How To Be Killer At Cocktail Parties Awkward over hors d'oeuvres? A mess with martinis? Knowing what to say at a cocktail party can be overwhelming — but these three books will have you culturally informed in no time.


How To Be Killer At Cocktail Parties

How To Be Killer At Cocktail Parties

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Firoozeh Dumas is the author of Funny in Farsi and Laughing Without an Accent. She is fabulous at cocktail parties. hide caption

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My husband's idea of hell is a cocktail party. Having to impress total strangers in under three minutes with just the right banter is enough to make him stay home.

As an engineer, he never mastered the art of shallow conversation, which I — a humanities major — specialized in. It's just a matter of knowing a little bit about a few relevant topics and having a good fake laugh. I can't help you with the latter, but all you need are these three books, and you will look bright and suave all the time, regardless of the topic.

'The Man Who Was Thursday'

G. K. Chesterton's 'The Man Who Was Thursday'
The Man Who Was Thursday, by G.K. Chesterton, paperback, 224 pages

Just saying this author's name — G.K. Chesterton — will make you look debonair, like someone who knows his way around a silk ascot.

Chesterton's best-known novel, The Man Who Was Thursday, is a metaphysical thriller full of quotable lines sure to make you look mighty witty. A lull in the conversation? Just throw in this line, which will fit any topic from politics to religion: "Thieves respect property. They merely wish the property to become their property so that they may more perfectly respect it." You need not say anything else the entire evening.

'The Adventures Of Tintin'

Herge's 'Tintin: The Complete Companion'
Tintin: The Complete Companion, by Herge, hardcover, 200 pages

But assuming your soiree demands more of you than just a quote from early 20th century Britain, you can always rely on the Tintin series by Herge. My cousin Amin's biggest regret after escaping the Iranian revolution was leaving behind this collection translated in Persian.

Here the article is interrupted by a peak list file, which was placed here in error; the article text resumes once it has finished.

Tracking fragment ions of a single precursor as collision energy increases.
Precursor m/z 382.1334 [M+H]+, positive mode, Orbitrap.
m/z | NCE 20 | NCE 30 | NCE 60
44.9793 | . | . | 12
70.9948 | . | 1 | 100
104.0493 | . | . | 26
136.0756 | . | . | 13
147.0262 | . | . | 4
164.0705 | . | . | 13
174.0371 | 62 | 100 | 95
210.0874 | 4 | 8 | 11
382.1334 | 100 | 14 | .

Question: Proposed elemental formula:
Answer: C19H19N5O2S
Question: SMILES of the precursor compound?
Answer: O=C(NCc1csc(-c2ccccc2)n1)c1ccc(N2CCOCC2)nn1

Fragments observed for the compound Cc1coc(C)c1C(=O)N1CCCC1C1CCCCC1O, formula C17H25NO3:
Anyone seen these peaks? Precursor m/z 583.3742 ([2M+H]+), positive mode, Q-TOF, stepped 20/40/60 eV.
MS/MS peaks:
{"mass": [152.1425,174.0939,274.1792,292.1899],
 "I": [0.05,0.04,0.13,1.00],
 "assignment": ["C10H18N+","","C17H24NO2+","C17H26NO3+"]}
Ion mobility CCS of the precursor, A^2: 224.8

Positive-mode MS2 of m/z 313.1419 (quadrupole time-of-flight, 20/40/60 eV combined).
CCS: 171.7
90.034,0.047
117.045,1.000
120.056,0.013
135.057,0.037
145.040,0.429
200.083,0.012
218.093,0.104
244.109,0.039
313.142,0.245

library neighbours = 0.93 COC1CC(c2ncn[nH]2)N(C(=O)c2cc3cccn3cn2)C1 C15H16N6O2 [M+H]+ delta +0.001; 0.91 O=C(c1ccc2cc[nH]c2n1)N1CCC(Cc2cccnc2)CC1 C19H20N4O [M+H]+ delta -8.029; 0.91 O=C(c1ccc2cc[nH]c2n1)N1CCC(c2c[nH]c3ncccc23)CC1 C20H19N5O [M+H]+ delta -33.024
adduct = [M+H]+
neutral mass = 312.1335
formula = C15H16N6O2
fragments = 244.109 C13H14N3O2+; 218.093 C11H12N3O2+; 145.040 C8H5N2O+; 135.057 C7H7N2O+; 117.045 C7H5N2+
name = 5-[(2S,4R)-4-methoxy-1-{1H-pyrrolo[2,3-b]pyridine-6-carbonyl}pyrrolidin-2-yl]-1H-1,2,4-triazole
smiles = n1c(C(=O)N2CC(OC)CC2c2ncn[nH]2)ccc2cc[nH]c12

Tintin is a series of 24 graphic novels about a young globe-trotting reporter, but be forewarned: The early books about the Congo and America are very politically incorrect, reflecting the Belgian colonial zeitgeist. Written for adults but popular for all ages, these books span the globe touching geopolitical conflicts and historic events such as the Japanese invasion of China, the rise of right-wing dictatorships in South America and the Cold War, all from a European perspective. Even if you've never left Kansas but want to sound like you know your Russian from your Prussian, this all-you-can-learn cultural buffet of a collection is for you.

'New Tales Of Nasrudin'

'Tales of Nasrudin'
New Tales of Nasrudin, by Mullah Nasrudin, translated by Eric K. Sorensen, paperback, 120 pages

But let's face it: It's not a party till someone starts talking about Islam. So what happens when you can't remember the difference between Sunni and Shiite? That's when you bring up everyone's favorite Mullah, Nasrudin, star of the New Tales of Nasrudin. That's right folks: a funny mullah.

Mullah Nasrudin is a satirical Sufi who lived around the 13th century. He is a beloved figure in many cultures in the Middle East, all of whom claim him as their own. Mullah Nasrudin is a wise fool, a simple man who manages to outwit everyone, similar to the Jewish character of Hershel of Ostropol.

Bringing up Mullah Nasrudin will not only make you look like a continental wit, but also a bridge builder, someone who sees humor across cultures who can't agree on much else. And these days, anytime you can turn a shindig into an opportunity to make a bridge, especially when talking about politics or Islam, well, I'll drink to that.

Three Books ... is produced and edited by Ellen Silva and Bridget Bentz.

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